“You even made pies this morning?”  my cousin asked.  I opened the oven door, grabbed two potholders and carefully set the first pie on a cooling rack.  When I lifted the second one out of the oven, it was a slippery sliding disk.  The hot pie flipped out of hands and landed upside down on the floor and splattered onto my shoes.  Tears ran down my face, and everyone assumed that the hot pie filling had burned my feet.  Not so.  The pecan pie oozing under the refrigerator erased all pretense of a picture-perfect Thanksgiving.

Now, some thirty years later, I make short lists, check them once, and don’t bake pies.  And it’s just fine.  And I’m thinking maybe it’s time for the younger generation to take over.

Children Just Watch

My Grand was 4 1/2 years old and she beat me in a second game of UNO.  The first game, I’d played to her hand to make sure that she won.  The next game, I played my cards.  Lou had announced, “UNO.  Red,” and laid a Draw Four card on the table.  I drew four cards.  She played her last card and beamed.  “I won again.  Two for me.  None for you.”

“Lou, you’re a really good UNO player.  How did you learn?” I asked.

“I watched Mommy and Daddy and David (her older brother) play and I just learned how.  I just watched.  I do what they do.”  Her answer hit a nerve that’d been burned into my brain many years earlier when I taught fourth grade.

Melody was one of my best-dressed students.  Her mother curled her hair every morning and tied it with ribbons that matched her outfit.  No jeans and t-shirts for her.  Her infectious greeting, “Good morning, everybody!” lit our classroom.  She hurried to my side after hanging her red wool coat on a coat hook.  “Mrs. Ray, will you please roll up my sleeves?”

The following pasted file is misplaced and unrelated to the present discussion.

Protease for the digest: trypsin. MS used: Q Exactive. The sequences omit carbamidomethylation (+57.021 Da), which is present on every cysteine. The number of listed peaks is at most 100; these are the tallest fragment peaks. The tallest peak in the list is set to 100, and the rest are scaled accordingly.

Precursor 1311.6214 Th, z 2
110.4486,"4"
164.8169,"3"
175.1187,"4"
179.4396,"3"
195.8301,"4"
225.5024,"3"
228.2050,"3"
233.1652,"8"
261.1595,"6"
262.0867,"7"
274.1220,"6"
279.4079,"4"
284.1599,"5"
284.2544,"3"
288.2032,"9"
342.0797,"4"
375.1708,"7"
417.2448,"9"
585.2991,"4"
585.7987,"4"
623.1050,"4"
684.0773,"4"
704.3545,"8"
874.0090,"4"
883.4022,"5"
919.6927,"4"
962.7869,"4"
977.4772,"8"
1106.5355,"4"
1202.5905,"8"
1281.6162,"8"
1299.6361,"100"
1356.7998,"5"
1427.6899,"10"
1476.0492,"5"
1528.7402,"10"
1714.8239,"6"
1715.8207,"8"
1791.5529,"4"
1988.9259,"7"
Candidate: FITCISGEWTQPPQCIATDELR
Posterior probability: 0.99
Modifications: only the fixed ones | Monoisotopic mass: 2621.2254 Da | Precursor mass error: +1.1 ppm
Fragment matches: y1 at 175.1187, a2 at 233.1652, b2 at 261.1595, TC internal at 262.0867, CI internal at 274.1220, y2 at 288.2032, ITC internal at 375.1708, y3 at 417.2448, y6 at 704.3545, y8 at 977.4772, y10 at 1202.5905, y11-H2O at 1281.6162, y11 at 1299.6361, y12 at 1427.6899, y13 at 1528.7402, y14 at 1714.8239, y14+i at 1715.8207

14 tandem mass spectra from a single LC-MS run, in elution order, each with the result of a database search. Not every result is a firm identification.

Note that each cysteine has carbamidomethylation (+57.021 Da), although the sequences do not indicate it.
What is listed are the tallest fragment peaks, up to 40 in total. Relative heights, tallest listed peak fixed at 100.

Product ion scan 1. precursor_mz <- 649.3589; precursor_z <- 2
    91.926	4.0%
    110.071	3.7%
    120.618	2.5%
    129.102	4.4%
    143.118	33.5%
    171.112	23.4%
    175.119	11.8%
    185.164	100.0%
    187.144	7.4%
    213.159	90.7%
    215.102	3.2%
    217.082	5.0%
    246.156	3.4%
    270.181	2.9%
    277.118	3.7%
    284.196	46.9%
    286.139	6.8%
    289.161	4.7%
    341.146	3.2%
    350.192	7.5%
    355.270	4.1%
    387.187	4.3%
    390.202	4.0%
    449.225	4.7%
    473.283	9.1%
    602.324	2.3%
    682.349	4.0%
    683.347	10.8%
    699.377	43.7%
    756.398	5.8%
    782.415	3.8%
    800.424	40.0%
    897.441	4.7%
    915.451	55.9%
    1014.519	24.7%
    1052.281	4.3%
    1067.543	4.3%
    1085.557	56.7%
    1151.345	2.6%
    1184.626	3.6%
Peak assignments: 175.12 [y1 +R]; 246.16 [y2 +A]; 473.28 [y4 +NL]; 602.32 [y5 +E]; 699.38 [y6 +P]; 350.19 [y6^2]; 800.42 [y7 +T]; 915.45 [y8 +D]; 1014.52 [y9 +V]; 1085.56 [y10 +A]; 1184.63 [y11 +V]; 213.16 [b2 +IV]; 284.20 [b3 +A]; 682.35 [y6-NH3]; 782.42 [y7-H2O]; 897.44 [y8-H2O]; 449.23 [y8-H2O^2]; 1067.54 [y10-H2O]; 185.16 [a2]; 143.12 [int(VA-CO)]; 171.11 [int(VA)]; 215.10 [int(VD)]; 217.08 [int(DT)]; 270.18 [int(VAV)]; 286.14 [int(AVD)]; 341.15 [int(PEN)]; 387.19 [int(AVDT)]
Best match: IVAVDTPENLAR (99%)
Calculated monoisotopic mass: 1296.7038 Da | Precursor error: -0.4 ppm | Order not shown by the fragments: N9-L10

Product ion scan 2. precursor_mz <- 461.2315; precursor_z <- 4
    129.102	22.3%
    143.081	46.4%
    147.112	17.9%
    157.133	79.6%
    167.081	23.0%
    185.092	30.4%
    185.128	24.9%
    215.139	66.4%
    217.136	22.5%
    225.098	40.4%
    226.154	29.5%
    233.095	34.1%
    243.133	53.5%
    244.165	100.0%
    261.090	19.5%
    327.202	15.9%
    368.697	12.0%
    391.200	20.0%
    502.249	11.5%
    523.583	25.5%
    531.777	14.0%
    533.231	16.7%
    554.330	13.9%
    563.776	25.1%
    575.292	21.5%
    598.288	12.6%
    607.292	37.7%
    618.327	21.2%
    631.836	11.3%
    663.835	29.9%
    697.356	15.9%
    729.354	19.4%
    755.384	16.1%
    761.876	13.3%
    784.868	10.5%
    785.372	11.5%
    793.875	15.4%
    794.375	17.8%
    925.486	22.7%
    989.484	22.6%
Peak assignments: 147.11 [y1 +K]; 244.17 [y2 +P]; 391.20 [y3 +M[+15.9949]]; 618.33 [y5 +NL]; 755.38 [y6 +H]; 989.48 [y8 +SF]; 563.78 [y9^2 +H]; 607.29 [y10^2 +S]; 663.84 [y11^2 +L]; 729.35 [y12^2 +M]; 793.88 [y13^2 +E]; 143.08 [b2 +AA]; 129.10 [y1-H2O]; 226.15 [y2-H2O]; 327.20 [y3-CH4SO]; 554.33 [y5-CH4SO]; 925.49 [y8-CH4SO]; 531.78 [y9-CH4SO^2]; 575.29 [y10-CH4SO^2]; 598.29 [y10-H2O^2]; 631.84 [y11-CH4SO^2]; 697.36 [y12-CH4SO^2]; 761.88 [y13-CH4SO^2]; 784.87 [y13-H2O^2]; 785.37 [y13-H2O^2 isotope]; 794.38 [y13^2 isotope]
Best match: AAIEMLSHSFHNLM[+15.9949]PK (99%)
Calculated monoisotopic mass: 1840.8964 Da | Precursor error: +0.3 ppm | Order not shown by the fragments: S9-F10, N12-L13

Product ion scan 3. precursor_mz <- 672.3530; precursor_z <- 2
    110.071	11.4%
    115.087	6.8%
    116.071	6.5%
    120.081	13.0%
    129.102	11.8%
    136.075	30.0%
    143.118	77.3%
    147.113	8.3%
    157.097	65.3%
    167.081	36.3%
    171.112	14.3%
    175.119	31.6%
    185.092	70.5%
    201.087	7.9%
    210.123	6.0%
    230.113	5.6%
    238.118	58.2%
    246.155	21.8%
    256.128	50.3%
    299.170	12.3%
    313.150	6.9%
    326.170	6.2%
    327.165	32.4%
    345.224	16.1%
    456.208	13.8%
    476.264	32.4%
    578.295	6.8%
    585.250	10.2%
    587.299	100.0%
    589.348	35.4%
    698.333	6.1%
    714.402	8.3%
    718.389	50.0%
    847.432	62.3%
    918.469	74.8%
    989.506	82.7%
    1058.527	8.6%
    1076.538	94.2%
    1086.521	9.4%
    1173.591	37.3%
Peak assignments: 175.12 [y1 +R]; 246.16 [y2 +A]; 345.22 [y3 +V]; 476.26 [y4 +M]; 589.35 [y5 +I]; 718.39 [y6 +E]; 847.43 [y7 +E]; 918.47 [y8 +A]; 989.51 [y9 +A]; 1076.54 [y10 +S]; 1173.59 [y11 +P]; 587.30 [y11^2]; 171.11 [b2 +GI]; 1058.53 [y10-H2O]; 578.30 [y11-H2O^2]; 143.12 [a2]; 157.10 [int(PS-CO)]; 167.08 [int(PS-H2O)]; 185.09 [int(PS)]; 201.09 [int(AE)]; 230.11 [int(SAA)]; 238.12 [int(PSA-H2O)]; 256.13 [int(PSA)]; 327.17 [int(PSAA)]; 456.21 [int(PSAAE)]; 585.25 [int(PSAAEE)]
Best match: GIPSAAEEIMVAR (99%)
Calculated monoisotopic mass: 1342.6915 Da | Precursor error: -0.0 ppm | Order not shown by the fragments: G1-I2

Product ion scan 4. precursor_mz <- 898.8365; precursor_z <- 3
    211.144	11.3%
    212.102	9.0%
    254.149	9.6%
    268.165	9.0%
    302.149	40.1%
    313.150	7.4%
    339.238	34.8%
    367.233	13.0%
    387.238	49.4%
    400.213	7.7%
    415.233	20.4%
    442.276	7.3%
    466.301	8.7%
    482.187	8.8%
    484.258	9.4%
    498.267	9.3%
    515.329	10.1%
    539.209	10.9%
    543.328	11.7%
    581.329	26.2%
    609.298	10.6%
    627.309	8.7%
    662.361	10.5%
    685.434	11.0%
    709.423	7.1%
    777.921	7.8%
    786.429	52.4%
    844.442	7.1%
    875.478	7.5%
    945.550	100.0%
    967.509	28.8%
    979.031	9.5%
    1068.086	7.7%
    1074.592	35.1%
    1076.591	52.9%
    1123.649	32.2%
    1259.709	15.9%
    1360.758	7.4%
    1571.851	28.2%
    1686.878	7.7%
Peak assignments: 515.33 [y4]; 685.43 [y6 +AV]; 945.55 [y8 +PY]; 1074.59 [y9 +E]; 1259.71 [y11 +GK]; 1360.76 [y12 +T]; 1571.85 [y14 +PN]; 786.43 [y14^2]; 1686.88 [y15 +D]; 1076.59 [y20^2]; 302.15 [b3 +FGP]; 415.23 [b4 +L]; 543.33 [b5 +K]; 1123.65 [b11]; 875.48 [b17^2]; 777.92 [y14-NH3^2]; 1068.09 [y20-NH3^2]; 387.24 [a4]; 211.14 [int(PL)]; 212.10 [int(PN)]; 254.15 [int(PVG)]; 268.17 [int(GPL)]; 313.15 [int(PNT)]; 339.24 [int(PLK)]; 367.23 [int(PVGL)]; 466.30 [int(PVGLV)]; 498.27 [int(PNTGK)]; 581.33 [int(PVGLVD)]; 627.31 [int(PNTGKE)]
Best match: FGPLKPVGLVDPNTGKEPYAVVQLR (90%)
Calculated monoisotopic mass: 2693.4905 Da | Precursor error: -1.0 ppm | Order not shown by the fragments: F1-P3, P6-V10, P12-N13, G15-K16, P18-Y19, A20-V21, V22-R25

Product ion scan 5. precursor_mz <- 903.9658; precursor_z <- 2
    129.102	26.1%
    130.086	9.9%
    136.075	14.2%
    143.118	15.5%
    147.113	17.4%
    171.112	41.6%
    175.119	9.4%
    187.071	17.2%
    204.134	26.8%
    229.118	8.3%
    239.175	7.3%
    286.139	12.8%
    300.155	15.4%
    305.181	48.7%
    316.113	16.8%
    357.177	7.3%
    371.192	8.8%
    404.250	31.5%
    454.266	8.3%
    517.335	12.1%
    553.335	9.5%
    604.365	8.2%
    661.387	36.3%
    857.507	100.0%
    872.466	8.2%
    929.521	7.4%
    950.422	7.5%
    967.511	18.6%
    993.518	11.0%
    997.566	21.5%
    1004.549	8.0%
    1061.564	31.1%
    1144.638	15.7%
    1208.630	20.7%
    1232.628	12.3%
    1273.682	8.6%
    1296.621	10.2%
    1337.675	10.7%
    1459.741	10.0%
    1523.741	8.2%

The long sleeves of her plaid blouse hung unbuttoned.  “Sure.  Didn’t your mom have time to do it this morning?’  I asked.

“She didn’t know how.  I want my sleeves just like yours and she didn’t do it right.”  Just like my button-cuff sleeves that I rolled up because they were three inches too short for my long arms.  What else did Melody do just like me?

My Grand, now 5 1/2, and I agreed last week that some things in her craft box needed replacing.  “Bring it with you when you spend the night and we’ll clean it out and then go shopping,” I told Lou.

She sorted trash and treasures, putting loose stickers in a zip lock plastic bag, while I put a pot of water on the stove to boil pasta.  “I’m ready to make my list.  How do you spell tape?”  Lou stood at the kitchen table, with pencil and paper in hand.  Ten minutes later, she had her list.  Tape, glue, stickers.

“This glue,” she said and put it in our shopping basket.  She laid her list on the store floor and drew a line through the word glue.  A dozen packages of stickers hung at her eye level.  “These two,” she said within ten seconds.  The tape was high, out of her reach.  “Can you get the one in the middle?”  She drew lines through two more words: stickers and tape.  I complimented her on being a fast and good shopper.  “That’s because I do it a lot,” she said.  Lou shops with her mother who writes a grocery list and crosses off items that she puts in her shopping cart.

A hand scribbled sign hangs over my writing desk.  “Children watch.  Children learn.”  A sign that I moved from my school desk to my home desk.

 

 

 

 

 

 

 

Play or Work?

I’ve noticed that adults work and children play – even when they do the same activity.  Ask a child who’s putting together a jigsaw puzzle what he’s doing, and he’ll say, “Playing with a puzzle,” or “Putting a puzzle together.”  Ask an adult the same question and you’ll hear, “Working on a puzzle.”

Several years ago as a student in Leadership Putnam, I toured the Senior Citizen’s Center and observed an art class.  The teacher explained that everyone was working on paintings, using different types of media and different scenes.  “But we all work together here in the same room.”  My five-year-old Grand often asks to paint.  But she’s never worked on her paintings.  Why does she like to paint?  “It’s fun.  You can make anything you want,” she told me as she painted a bright red swirl across paper.  The art students at the Senior Citizen’s Center seemed to be having just as much fun.